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@Avon: “Nicolas: We were certainly looking at different things.

I searched for deals where Blue Team players made a lead that:
- almost no strong player would choose
- suited partner very well indeed”

Absolutely. But you are now getting into subjective opinion on what strong players would do. Some people make quirky leads.

The software can look at ALL leads and see how successful they are.

This is different from finding opening leads that are “suspect”.

I cover this in the book.

A good thought exercise (before you read the book please!) is to construct an algorithm that you think will detect cheating on the opening lead. See what you end up with. Then compare to what is in the book.
July 20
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@Richard, “Not that much difference between Avarelli and Belladonna when playing with each other. The difference between Belladonna partnering Avarelli and partnering Garozzo is eye-catching.

How was Garozzo partnering (a) Belladonna, (b) someone else?”

In order for statistical analysis to be valid, you need a large data set. I only have enough data on Belladonna/Avarelli and Belladonna/Garozzo so can't comment on Garozzo with anyone else.

The difference is not that eye-catching. Better partnerships understand each other's overcall style etc.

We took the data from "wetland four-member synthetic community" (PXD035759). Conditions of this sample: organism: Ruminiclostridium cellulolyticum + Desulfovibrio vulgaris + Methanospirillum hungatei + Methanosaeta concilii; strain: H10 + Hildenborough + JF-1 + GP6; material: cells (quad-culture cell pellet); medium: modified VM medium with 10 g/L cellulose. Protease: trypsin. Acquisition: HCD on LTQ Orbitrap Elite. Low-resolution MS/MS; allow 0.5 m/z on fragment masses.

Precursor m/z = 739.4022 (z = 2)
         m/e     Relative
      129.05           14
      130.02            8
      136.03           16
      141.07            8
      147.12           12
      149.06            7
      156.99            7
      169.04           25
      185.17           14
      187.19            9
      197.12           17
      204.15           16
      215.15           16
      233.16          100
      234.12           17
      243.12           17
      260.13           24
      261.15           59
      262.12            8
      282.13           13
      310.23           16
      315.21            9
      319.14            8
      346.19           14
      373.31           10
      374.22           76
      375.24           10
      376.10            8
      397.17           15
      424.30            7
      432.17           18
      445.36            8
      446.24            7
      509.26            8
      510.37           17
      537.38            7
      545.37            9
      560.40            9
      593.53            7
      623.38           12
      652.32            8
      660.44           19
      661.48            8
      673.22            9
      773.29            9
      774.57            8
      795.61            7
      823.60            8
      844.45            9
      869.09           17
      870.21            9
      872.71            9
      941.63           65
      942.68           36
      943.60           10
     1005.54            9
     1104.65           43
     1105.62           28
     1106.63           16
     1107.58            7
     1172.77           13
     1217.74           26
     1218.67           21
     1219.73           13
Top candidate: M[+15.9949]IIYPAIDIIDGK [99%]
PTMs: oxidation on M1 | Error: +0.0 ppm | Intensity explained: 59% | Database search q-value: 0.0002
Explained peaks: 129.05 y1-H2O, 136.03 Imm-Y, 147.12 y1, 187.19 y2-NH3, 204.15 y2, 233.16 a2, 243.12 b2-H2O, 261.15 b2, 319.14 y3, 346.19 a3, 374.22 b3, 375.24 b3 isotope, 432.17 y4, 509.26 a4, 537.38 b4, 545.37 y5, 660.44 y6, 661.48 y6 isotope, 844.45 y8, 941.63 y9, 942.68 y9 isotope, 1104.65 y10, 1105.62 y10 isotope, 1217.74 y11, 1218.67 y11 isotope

July 20
Nicolas Hammond edited this comment July 20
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@John: “Hadn't realised ZIa and Meckstroth were quite that bad…”

Obviously, I deliberately chose a famous player/pair close to them in the rankings.

Detecting cheating on opening leads is quite complicated.

One possible approach is to check for how successful the lead, which is the data I presented above for some pairs. Is that the best approach for cheating? Details in the book. These details are very useful for improving your opening leads.

Meckstroth ranks #222 out of the 400 pairs when playing with Eric.

Zia ranks #18 when playing with Meckstroth.
July 20
Nicolas Hammond edited this comment July 20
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@Avon: I took the data from the top 200 pairs from the top tournaments. This includes Belladonna-Avarelli.